Five Unexpected Benefits of Good Oral Hygiene

As a kid you probably learned all about good oral hygiene. Brushing, flossing, and rinsing with a fluoride-containing mouthwash can help prevent cavities. But our knowledgeable dentists at Snow Family Dentistry want you to know that good oral hygiene has many other benefits beyond cavity prevention.

Here are five of the unexpected benefits of good oral hygiene:

Healthy Gums

Your mouth contains a wide variety of bacteria species. Some are good bacteria that help you digest food; others are potentially harmful bacteria that can cause illness and infection. Brushing and flossing reduce the harmful bacteria in your mouth and helps remove the food particles that feed these bacteria.

Lower Risk of Heart Attack

When gums bleed due to gum disease, bacteria from your mouth can enter your bloodstream and spread throughout your body. If it travels to your heart, it could contribute to your risk of heart attack. In fact, having gum disease can increase your risk for heart attack by nearly 50%, according to the American College of Cardiology.

Lower Risk of Infertility

If you’re a woman, a spread of inflammation from your mouth to your reproductive organs could affect your ability to conceive a baby. In fact, one study found that women with gum disease took two months longer to get pregnant than those without it.

Lower Risk of Diabetes

Research has found that people with gum disease are up to 50%  more likely to develop Type 2 diabetes than those with healthy gums. What’s the connection? Inflammation caused by gum disease can make it harder for your body to use insulin properly, a condition known as insulin resistance.

Lower Risk of Cancer

Having gum disease could contribute to certain kinds of cancer, especially pancreatic cancer. Although researchers don’t fully understand the connection, it may be that substances from bacteria in the mouth might help boost the growth of cancer cells. There may be links to other kinds of cancer, too.

So remember, when you take great care of your teeth, you’re doing much more than just helping to prevent cavities….You’re taking care of your overall health!

10 Things to Know About Your Baby’s Teeth

Being a new parent is hard! There are so many firsts that it can be overwhelming. Here at Snow Family Dentistry, we want to help you and your little one! Continue reading to learn 10 things about the development of your baby’s teeth!

When Teeth Erupt

Your baby is born with 20 teeth below the gums, and they usually start coming through between 6 months and a year. Most children have their full set of teeth by 3 years old.

Teething Signs

Teething can be a rite of passage for babies and parents alike. As their teeth come in, some babies may become fussy, sleepless and irritable. They might also lose their appetite or drool more than usual.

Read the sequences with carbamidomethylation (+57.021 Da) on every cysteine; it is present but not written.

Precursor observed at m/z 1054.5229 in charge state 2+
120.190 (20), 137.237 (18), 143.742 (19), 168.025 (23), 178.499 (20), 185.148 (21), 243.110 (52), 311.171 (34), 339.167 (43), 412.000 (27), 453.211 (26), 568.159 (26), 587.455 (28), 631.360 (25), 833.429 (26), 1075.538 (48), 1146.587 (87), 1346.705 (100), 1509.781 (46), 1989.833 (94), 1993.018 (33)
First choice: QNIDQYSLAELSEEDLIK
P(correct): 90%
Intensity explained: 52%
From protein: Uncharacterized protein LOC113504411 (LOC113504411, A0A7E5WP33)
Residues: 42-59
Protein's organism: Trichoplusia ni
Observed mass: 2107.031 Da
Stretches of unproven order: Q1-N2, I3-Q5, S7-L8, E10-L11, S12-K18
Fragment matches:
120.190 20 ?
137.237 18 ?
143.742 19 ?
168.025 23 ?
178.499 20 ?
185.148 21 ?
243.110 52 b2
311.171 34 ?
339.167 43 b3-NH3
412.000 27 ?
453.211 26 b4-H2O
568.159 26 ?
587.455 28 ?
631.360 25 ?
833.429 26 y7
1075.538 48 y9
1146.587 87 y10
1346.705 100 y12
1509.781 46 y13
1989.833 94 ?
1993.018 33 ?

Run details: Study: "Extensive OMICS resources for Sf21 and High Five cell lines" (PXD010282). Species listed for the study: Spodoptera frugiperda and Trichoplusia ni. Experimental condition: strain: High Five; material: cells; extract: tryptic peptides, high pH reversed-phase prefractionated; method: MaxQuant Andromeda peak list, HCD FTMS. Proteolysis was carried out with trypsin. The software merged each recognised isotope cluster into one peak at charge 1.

When to Start Brushing with Toothpaste

Decay can happen as soon as teeth first appear. If you see some pearly whites peeking out when your little one smiles, it’s time to pick up a tube of toothpaste.

How Much Toothpaste to Use

It doesn’t take much to clean your child’s teeth. Until you’re confident that your child can brush on his or her own, continue to brush your child’s teeth twice a day with a child-size toothbrush. If your child is 3 or younger, use a smear of toothpaste (about the size of a grain of rice). For children 3 or older, a pea-sized amount of fluoride toothpaste will do.

First Dental Visit

It’s another milestone in a year of exciting firsts. Your child’s first dental visit should take place after their first tooth appears, but no later than the first birthday. Why so early? As soon as your baby has teeth, they can get cavities.

When to Floss

It doesn’t matter if you clean between your child’s teeth before or after they brush as long as you clean between any teeth that touch. You can use child-friendly plastic flossing tools to more easily clean between your child’s teeth until your child learns to do it.

How to Prevent Baby Bottle Tooth Decay

Baby bottle tooth decay most often occurs in the upper front teeth. Frequent, prolonged exposure of the baby’s teeth to drinks that contain sugar can cause tooth decay. This can happen when the baby is put to bed with a bottle, or when a bottle is used as a pacifier for a fussy baby.

Don’t Spread Germs

The next time your child’s pacifier goes flying, don’t pick it up and put it in your mouth because you think that makes it cleaner. Cavity-causing bacteria can be passed through saliva, so you could actually be introducing germs to your child instead of protecting him or her from them. The same goes for mealtime. It can be second nature to offer a bite of your food to your baby from your fork or use their spoon to make sure their food is ready to eat. Keep your utensils, and your germs, separate for healthy mouth and body.

Hydrate with Water

When your child has worked up a thirst, water is the best beverage to offer—especially if it has fluoride! Drinking water with fluoride has been shown to reduce cavities by 25%. While sweetened drinks like fruit juice (even those labeled 100% natural), soda and sports drinks can cause cavities. Sugary drinks also contribute to weight gain, and water is calorie-free.

How to Keep Cavities at Bay

Brushing and flossing go a long way to protecting your teeth against cavities, but sealants form an extra barrier between cavity-causing bacteria and your child’s teeth. School-age children without sealants have almost three times more cavities than children with sealants. According to the Centers for Disease Control and ADA’s Center for Evidence-Based Dentistry, sealants have been shown to reduce the risk of decay by nearly 80% in molars.

Need some more information? Please visit our website or give us a call at 480-982-7289 to schedule an appointment!

Does Sugar Really Cause Cavities?